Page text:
Substack, in contrast to Uber, is predicated on the idea that each newsletter should be unique and should service a particular audience. Nobody thinks—boy, I’d love to read a newsletter, any newsletter! By their nature, these newsletters are things that are exactly right for some and completely wrong for most. So, Substack has focused, obsessively, on building its business on the idea that a newsletter writer and subscribers should feel in control of the transaction, trusting that the platform, the marketplace, is not trying to run its own side-hustle. That’s why you don’t get emails from them offering lots of other newsletters; you don’t get offers for something like Substack Premiere. I should note: I am writing this on my own, with no encouragement from Substack. I have no financial relationship with them and, if they end up being worse than I hoped, I will write the ugly truth about them. (I’ve only been on this platform a couple of weeks, so I’m still in the honeymoon phase.) The Substack newsletters you read were, I would guess, recommended to you, personally or through some Twitter or LinkedIn figure you follow. I’d also guess you might have tried some that you hated and stopped reading. Nobody is building an algorithm designed to get you to subscribe to the maximum number of newsletters possible. And the pricing—$50 a year, on average—is high enough that most newsletter writers will be very happy to have a few thousand active users. They are incentivized to create something that a small number of people will value a lot, and a lot of people will not value at all.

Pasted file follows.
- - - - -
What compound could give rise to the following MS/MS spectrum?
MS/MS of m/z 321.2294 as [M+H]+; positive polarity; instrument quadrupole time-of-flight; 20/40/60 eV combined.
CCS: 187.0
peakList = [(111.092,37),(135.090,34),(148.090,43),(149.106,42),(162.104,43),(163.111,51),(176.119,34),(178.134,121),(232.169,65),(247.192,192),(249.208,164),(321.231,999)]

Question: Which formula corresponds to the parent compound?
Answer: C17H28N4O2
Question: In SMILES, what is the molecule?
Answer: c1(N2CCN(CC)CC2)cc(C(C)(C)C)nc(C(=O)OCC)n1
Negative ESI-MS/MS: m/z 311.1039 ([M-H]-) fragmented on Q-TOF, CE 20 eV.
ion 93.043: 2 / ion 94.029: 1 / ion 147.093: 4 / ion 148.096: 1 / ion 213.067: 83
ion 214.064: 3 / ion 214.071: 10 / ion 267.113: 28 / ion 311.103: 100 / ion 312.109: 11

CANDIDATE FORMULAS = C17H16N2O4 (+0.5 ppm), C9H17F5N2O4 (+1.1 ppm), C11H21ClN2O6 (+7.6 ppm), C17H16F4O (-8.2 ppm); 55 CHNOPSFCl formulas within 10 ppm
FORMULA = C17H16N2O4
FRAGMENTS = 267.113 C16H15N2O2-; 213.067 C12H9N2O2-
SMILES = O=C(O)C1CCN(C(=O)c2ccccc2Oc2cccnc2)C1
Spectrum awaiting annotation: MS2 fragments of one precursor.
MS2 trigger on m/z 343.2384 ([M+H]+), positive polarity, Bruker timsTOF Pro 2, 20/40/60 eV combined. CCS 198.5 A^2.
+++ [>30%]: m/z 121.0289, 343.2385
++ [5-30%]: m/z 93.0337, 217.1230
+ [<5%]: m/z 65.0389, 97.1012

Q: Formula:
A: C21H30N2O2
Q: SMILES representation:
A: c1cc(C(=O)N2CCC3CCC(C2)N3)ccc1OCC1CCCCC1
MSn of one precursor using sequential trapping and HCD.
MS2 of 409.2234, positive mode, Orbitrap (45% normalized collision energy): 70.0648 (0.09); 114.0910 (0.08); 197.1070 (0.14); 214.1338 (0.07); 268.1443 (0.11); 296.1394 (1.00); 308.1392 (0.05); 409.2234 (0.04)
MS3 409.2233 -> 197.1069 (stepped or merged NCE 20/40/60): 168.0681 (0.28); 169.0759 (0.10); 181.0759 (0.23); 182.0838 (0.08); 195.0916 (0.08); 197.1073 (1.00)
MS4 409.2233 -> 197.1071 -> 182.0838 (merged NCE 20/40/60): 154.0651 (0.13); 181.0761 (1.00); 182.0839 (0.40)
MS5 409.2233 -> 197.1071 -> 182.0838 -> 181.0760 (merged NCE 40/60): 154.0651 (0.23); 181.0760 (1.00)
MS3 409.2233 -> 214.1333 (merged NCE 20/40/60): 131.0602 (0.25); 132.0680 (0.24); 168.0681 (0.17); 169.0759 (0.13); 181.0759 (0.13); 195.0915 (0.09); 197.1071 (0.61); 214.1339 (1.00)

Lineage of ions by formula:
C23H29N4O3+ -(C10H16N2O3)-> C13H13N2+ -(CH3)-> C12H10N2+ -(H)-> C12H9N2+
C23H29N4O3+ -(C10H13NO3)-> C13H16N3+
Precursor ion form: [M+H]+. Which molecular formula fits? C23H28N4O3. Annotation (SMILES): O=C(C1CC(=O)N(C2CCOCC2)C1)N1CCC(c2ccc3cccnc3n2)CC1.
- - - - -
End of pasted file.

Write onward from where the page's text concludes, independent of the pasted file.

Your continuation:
Think of something you love, some crafty kind of thing. I love stationery. I love pens and paper and inks, and I’m willing to spend money on the really good stuff. So, I’ve found myself going to Etsy to seek out pen manufacturers and paper makers and—my favorite—letterpress printers. To my frustration, searching for any of these brings up a huge number of results that feel an awful lot like ordering a car through Uber. The way Etsy presents these vendors erases their uniqueness. A search for “letterpress printing” brings up more than eight thousand results, each with a tiny thumbnail photo that looks exactly like every other thumbnail photo. And hundreds of them, maybe thousands, have five-star ratings. How am I going to figure out which one is right for me? I’m not. I’m going to go the Uber route: click on whichever one has a good rating and a decent price.